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Surgeon Attaches Mouse’s Head to a Rat as ‘Practice’ for First Ever Human Head Transplant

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A couple of years ago, Italian surgeon Sergio Canavero stated that he would be able to perform the first successful human head transplant. He pointed out that this would be a revolutionary treatment for people with diseases like spinal muscular atrophy. Someone who is paralyzed from the neck down could also have their head connected to an otherwise undamaged body. To prove that his head transplant plan is viable, Canavero experimented on various animals. Among them are a mouse and a rat.

According to Canavero’s theory, their heads would be surgically grafted to a donor body. Sounds like something out of sci-fi flick, right? Moreover, in theory, it seems like it would work. Then again, there are so many other factors that would affect it. Still, Canavero appears to be oblivious to these obstacles.

Dr. Sergio Canavero has an abundance of confidence in his skills.

In a New Scientist article, Canavero talked about how the head transplant would be done. Here’s how he explained it:

“The procedure involves cooling both the head and the body where it will be attached to. This is done to extend the time their cells can survive without oxygen. Then, the tissue around the neck would then be dissected. Next, the major blood vessels linked using tiny tubes, before the spinal cords of each person are cut.”

He also went on to say,

“The head would then be moved onto the donor body, and the ends of their spinal cords fused together using a chemical called polyethylene glycol or PEG. Next, the muscles and blood supply would be sutured.”

Canavero emphasized that the patient with the new head would be “kept in a coma for three or four weeks to prevent movement.” During this time, implanted electrodes would be used to provide regular electrical stimulation to the spinal cord. This will hopefully strengthen new nerve connections.

His head transplant "partner," Dr Xiaoping Ren.

Source: OOOM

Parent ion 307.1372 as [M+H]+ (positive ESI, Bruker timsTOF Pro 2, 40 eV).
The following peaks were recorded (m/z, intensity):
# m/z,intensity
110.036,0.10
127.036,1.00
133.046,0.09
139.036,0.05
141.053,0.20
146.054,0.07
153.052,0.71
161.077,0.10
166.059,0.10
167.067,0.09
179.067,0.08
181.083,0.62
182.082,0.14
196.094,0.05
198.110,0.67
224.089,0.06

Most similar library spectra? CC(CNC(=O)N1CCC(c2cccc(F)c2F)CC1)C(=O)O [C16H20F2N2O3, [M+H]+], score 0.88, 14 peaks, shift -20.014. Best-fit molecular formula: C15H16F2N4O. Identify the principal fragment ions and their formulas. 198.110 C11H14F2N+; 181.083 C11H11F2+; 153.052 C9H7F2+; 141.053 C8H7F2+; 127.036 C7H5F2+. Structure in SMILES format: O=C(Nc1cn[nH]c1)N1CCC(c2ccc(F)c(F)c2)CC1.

Naturally, Canavero’s declaration got a lot of media coverage. There were some people who praised Canavero for being daring. However, many others said he was out of his mind.

In fact, in a CNN report, Dr. Arthur Caplan — director of medical ethics at New York University’s Langone Medical Center — said Canavero’s human head transplant claim was “nothing more than a big PR stunt.” He also called Canavero “nuts.”

The mouse in the middle is the "living blood supply."

An article by Business Insider correspondent Erin Brodwin — which was picked up by IFL Science! — enumerated the possible problems in performing the human head transplant. First off, keeping a severed head or a body without a head “alive” is complicated. In any case, you’d still have to make sure that the body would reject the new heard. Then, of course, there’s the fact it’s going to be tedious to try to fuse spinal cords from two different people. The transplant also has to happen in less than an hour, or else some cells in the severed head and headless body would deteriorate. Last but not least, an induced coma causes all sorts of medical issues.

Nevertheless, Canavero — whose specialization is in neurosurgery — remained determined to pull off the head transplant surgery. So, for the past two years, Canavero has been doing experiments on animals. Ideally, his findings would help him figure out the best way to do the head transplant.

Other doctors have asked: "Is this ethical?"

Canavero has teamed up with Dr. Xiaoping Ren of the Harbin Medical University in China. Just recently, they managed to pull off an unbelievable feat. They were able to graft the head of a mouse to the body of the rat. Then again, the creature with an added head only lived for 36 hours.

On top of that, many other experts continue to doubt the validity of the information being divulged in Canavero’s papers. Jerry Silver, a neuroscientist at Case Western Reserve University in Ohio, told the New Scientist: “These papers do not support moving forward in humans.”

Listen to Dr. Sergio Canavero talk about transplanting heads into new bodies.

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Despite this, Newsweek indicated that a Chinese national will most likely be the first head transplant patient. For his part Canavero said that he needs the help of 150 medical professionals for the head transplant, which he said would take 36 hours.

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